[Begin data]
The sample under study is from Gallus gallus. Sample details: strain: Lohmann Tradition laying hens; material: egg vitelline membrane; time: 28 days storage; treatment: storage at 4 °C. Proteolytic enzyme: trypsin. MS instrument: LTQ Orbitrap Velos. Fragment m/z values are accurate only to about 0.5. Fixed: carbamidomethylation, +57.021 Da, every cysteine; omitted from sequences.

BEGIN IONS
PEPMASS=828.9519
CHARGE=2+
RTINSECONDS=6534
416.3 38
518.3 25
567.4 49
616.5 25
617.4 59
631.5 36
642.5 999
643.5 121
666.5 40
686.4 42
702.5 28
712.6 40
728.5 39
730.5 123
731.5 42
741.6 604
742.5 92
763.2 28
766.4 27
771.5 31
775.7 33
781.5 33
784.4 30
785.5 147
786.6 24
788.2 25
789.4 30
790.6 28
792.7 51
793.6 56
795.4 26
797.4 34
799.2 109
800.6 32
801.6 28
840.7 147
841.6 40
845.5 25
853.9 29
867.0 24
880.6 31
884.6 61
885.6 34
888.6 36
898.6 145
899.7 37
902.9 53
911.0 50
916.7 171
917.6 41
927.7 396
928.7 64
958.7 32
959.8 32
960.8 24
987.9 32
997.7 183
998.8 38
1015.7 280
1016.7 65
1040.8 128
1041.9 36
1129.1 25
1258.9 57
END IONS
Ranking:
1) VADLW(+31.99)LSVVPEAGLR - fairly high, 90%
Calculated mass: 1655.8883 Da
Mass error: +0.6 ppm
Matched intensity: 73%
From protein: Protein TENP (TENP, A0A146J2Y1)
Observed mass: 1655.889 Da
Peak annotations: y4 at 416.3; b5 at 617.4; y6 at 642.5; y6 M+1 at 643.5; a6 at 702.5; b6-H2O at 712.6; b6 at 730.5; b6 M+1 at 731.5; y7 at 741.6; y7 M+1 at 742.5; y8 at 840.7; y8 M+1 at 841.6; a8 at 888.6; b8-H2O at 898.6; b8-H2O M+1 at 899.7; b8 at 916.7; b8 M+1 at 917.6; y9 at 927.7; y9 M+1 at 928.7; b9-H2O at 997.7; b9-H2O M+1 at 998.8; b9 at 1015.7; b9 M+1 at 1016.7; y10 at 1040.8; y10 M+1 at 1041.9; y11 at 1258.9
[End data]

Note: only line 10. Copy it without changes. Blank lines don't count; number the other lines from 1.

617.4 59